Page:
KozmoNaut
Apr 23, 2008

Happiness is a warm
Turbo Plasma Rifle


Grimey Drawer

Mr. Crow posted:

For desktop use? Need a use case since so much of the distro choice depends on that. Assuming desktop :

I would recommend Fedora, they get a lot of the new features while maintaining a rock solid platform.

For a similar but different distro, openSUSE is sort of the Euro/German equivalent of Fedora/CentOS (it can fill both roles, depending on the install choices you make), just like SUSE proper is to German enterprise what Red Hat is in the US.

There's both a regular stable version called Leap, and a rolling release version called Tumbleweed, which gets the latest versions of everything.

I use Leap, because I'm old and I don't mind not using the absolute latest version of everything.

CaptainSarcastic
Jul 6, 2013

HAIL SATAN


KozmoNaut posted:

For a similar but different distro, openSUSE is sort of the Euro/German equivalent of Fedora/CentOS (it can fill both roles, depending on the install choices you make), just like SUSE proper is to German enterprise what Red Hat is in the US.

There's both a regular stable version called Leap, and a rolling release version called Tumbleweed, which gets the latest versions of everything.

I use Leap, because I'm old and I don't mind not using the absolute latest version of everything.

My old desktop has Leap and my new desktop has Tumbleweed, and they have both been great. My old desktop has had like 4 or 5 in-place upgrades to new point releases of Leap and it was never a problem.

The only problem I've had on Tumbleweed is the wifi getting flaky, and like I think I've said before I'm pretty sure that is Realtek as a problem more than OpenSUSE.

KozmoNaut
Apr 23, 2008

Happiness is a warm
Turbo Plasma Rifle


Grimey Drawer

Yup, I've been running it on my laptop (TP X220i) for a while, everything just *works*. That influenced my decision to also use it on my NAS/HTPC. My desktop is still running KDE Neon, but I'm getting fed up with the Ubuntu underpinnings, so that's getting openSUSE as well, when I get around to it.

Kassad
Nov 11, 2005

It's about time.


I'm seeing that Fedora might make Btrfs the default over ext4 in their next release. I've been thinking about reinstalling my desktop anyway so I might give it a try, but is there any reason to choose Btrfs over ext4 if you're not running a server?

KozmoNaut
Apr 23, 2008

Happiness is a warm
Turbo Plasma Rifle


Grimey Drawer

Kassad posted:

I'm seeing that Fedora might make Btrfs the default over ext4 in their next release. I've been thinking about reinstalling my desktop anyway so I might give it a try, but is there any reason to choose Btrfs over ext4 if you're not running a server?

Btrfs (and ZFS, which share a number of key features) is a different approach than a more traditional filesystem. The biggest difference is that it is a Copy-on-Write filesystem, which means that any changes are done on copies of the original data and only actually committed they are successful. Think of it as the next step up in data integrity over a journaled file system like ext4. The drawback is that this does trade some outright performance for reliability, but there are ways to mitigate that for most use cases, for instance using compression.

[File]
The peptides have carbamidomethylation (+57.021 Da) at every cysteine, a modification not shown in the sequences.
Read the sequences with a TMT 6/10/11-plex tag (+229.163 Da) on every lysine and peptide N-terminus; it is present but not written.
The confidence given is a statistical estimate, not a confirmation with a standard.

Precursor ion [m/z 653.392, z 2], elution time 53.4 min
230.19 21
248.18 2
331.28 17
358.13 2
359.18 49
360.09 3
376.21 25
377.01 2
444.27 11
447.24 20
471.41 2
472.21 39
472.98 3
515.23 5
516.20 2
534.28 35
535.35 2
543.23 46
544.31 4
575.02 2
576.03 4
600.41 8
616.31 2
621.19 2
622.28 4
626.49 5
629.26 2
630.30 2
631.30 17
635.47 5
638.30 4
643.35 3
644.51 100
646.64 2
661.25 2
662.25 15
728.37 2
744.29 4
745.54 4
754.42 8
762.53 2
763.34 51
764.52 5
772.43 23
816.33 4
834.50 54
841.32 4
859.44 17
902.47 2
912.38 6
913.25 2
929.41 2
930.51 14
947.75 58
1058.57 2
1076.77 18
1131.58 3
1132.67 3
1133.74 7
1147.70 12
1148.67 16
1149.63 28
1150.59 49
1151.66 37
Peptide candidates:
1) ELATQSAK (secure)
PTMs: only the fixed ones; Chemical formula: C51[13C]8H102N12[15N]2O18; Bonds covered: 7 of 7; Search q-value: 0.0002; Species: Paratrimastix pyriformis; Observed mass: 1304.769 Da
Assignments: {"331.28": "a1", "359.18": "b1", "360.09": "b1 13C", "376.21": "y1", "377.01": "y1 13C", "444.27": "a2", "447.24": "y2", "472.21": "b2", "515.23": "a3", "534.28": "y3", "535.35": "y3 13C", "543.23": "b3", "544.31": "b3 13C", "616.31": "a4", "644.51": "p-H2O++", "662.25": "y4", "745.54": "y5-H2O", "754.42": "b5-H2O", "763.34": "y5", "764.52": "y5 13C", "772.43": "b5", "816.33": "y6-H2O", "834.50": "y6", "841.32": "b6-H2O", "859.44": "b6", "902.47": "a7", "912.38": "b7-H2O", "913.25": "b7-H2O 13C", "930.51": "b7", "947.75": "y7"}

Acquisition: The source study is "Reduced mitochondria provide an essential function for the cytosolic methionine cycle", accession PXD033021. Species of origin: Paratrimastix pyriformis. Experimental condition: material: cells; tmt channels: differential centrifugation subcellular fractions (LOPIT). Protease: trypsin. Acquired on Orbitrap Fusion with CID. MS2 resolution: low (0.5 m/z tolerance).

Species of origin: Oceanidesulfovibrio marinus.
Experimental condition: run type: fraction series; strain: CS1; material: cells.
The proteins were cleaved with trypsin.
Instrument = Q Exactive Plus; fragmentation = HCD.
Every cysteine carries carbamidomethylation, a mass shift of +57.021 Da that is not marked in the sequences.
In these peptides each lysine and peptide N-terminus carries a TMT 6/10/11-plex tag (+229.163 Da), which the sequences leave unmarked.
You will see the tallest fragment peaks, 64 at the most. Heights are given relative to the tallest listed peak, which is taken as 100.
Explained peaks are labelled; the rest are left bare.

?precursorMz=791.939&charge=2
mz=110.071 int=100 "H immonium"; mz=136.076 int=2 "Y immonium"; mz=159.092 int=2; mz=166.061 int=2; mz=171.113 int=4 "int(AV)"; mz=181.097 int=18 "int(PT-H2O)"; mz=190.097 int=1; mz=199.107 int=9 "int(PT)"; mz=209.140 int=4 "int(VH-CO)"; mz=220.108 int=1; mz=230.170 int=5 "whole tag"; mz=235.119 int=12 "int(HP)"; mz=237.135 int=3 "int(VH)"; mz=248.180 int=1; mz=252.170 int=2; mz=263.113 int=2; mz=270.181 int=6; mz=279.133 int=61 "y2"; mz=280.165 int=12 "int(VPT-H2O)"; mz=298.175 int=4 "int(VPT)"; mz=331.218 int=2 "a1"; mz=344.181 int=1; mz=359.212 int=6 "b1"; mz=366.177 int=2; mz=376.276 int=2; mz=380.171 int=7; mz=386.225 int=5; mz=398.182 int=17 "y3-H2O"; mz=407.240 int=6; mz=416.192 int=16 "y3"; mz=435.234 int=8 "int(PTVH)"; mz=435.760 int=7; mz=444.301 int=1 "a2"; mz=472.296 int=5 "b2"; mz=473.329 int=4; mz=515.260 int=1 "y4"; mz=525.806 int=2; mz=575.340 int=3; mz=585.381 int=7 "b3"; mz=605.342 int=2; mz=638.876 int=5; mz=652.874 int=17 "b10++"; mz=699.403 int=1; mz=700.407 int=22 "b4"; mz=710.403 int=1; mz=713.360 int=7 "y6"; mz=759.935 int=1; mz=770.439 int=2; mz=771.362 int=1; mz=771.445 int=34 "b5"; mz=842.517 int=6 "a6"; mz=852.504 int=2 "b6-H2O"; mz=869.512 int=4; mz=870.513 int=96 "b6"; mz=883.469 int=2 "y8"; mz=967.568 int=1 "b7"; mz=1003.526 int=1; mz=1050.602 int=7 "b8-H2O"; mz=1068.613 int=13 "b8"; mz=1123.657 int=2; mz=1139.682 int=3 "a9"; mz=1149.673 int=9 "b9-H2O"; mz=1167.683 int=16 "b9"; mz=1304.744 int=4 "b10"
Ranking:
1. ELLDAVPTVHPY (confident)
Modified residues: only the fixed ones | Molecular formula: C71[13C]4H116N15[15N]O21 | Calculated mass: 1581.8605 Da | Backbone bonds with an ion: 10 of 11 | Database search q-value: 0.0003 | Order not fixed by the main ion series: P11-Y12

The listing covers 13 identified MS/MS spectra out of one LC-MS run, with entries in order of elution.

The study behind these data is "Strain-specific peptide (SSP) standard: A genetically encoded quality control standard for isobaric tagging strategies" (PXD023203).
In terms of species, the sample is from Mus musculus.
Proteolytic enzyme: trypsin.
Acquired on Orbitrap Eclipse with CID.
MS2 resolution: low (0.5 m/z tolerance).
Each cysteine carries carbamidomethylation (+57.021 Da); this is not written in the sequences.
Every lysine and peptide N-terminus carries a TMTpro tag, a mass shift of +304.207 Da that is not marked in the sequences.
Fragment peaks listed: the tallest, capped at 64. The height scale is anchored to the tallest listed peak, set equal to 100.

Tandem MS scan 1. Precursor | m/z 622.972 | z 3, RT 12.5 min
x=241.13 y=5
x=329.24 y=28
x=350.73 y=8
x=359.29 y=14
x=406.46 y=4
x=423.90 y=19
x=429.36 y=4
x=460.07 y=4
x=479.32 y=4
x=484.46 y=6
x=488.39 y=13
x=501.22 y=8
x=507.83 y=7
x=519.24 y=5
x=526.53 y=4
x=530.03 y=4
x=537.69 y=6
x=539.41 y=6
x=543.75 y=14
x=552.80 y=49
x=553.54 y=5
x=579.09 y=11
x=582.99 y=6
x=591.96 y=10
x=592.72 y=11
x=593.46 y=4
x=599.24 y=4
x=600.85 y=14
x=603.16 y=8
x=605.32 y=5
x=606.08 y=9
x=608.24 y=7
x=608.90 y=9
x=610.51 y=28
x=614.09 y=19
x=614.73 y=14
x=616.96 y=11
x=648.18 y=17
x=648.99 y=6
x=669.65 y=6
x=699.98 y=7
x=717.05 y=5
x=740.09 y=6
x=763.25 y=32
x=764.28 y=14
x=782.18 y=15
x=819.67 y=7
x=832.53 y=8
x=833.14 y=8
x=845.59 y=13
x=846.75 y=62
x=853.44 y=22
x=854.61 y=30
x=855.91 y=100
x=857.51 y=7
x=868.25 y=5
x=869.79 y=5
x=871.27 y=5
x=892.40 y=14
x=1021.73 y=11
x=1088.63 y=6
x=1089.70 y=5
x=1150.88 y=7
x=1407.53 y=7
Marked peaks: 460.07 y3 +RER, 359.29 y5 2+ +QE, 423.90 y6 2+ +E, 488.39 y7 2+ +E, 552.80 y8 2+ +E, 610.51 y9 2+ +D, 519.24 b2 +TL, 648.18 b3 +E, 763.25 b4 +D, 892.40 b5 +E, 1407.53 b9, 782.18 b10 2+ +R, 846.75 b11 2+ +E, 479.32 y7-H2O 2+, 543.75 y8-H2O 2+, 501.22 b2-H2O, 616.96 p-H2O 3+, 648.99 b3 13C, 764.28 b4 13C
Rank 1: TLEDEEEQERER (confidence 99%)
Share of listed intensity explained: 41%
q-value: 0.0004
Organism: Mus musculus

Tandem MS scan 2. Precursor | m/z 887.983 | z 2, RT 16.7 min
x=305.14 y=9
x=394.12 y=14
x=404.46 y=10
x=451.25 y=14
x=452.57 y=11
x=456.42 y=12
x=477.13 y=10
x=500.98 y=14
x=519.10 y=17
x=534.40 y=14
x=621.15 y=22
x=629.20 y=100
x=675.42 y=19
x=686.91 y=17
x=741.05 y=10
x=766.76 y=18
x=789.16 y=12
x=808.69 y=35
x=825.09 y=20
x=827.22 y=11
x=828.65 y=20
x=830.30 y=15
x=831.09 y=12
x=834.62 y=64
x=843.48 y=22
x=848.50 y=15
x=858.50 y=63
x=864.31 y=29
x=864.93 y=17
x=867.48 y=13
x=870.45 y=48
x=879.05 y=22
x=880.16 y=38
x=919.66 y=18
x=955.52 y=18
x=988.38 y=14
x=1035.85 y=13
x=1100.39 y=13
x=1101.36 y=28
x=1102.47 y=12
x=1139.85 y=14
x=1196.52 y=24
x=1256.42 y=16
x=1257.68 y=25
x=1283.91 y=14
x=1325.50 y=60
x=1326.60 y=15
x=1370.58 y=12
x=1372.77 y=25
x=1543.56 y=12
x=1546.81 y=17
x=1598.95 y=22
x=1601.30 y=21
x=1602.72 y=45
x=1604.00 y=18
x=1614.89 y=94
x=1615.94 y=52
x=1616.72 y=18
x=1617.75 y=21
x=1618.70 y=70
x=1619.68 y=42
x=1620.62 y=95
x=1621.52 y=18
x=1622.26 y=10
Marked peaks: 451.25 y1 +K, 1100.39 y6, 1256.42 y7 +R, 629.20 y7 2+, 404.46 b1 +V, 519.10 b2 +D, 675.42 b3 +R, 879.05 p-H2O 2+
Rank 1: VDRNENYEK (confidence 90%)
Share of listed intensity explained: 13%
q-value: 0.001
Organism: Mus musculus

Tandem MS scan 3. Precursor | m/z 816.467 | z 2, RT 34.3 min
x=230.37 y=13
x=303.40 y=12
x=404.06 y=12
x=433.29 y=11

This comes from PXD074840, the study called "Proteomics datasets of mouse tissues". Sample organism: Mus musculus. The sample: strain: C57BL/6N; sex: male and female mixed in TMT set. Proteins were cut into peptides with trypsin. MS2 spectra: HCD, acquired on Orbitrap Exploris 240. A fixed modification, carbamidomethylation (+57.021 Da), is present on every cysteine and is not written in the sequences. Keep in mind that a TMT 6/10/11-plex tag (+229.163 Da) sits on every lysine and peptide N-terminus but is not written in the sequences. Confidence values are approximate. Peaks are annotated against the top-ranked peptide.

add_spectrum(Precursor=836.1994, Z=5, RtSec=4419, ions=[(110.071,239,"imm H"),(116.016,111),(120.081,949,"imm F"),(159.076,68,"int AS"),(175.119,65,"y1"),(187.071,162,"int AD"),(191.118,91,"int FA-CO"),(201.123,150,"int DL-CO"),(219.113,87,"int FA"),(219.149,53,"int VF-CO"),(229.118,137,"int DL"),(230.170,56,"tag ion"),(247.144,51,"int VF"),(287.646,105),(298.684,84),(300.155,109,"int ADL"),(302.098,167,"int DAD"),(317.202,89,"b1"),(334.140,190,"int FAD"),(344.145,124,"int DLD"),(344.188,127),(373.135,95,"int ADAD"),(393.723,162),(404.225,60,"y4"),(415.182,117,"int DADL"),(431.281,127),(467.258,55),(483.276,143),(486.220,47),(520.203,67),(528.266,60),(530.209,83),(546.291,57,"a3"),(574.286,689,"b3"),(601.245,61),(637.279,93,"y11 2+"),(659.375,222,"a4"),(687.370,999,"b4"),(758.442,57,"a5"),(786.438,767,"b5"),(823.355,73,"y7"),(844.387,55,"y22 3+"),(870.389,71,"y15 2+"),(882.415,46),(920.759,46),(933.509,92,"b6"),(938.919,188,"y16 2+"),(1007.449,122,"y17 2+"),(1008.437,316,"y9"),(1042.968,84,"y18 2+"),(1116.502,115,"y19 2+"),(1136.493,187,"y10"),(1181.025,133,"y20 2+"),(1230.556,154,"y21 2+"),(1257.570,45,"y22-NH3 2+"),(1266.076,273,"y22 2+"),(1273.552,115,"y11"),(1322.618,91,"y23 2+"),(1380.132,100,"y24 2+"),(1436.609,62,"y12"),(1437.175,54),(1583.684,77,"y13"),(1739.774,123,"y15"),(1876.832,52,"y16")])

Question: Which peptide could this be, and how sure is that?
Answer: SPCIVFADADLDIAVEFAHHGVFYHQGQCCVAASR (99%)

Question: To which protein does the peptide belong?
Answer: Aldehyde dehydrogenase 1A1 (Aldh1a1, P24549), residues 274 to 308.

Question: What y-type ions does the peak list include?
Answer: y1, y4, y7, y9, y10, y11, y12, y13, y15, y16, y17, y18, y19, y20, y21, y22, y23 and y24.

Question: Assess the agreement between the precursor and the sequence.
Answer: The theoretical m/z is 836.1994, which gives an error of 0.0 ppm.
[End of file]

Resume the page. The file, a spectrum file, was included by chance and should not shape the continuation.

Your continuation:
Another major feature is that the handling of multiple devices is in the filesystem, rather than in dedicated RAID hardware or software (mdadm/LVM in Linux). For instance in my NAS, I started my storage pool on a single Btrfs-formatted 2TB disk moved over from my desktop PC. Then I added two additional disks (2TB+3TB) to the storage pool using "btrfs device add /dev/sdX /mnt/Storage", creating one big 7TB contiguous volume. When that was done, I used "btrfs balance start -dconvert=raid1 -mconvert=raid1 /mnt/Storage" to convert the storage pool to a 3.5TB RAID1* for data redundancy, and balance the data across the devices.

* (Btrfs RAID1 is not the same as hardware RAID1. It takes a storage pool with an arbitrary number of disks and makes sure there are always two copies of any data, distributed over all the devices. That means you can lose one drive without losing data.)

Another very important feature is the ability to create snapshots. It's a copy of a specific state of the filesystem, and as long as nothing changes, it doesn't take up any additional space, it's merely a reference. Then as you change things, it keeps log of the changes, so you can always roll back to the state of the FS when you took the snapshot. This is extremely handy for backups and "system restore"-type functionality in case of botched upgrades, openSUSE does this automatically by default. You can also send and receive snapshots between networked systems with Btrfs filesystems, for handy remote backups.

There are also subvolumes, which in openSUSE take the place of the traditional UNIX partitions for /usr, /home, /var and so on. They are still part of the base volume and expand as needed, they can have quotas applied to them, plus they're excluded from default from root volume snapshots and can be snapshotted individually. That means you can snapshot your system files and roll them back completely separately from your config files in /etc or your home folder.

Coming back to performance and compression, modern SSDs and CPUs are so fast that a good compression algorithm can improve performance, especially if your SSD is bottlenecked by the interface it's connected to. A fast compression method can save ~30% of storage space in most cases, while improving performance because it reduces the effective amount of data that needs to be read from the drive.

For ordinary everyday desktop usage, the main differences will be improved data integrity and snapshots, especially if your distro uses them like openSUSE does to provide roll backs in case of failed upgrades or config changes.

mystes
May 31, 2006



Btrfs: I came for the improved data integrity

KozmoNaut
Apr 23, 2008

Happiness is a warm
Turbo Plasma Rifle


Grimey Drawer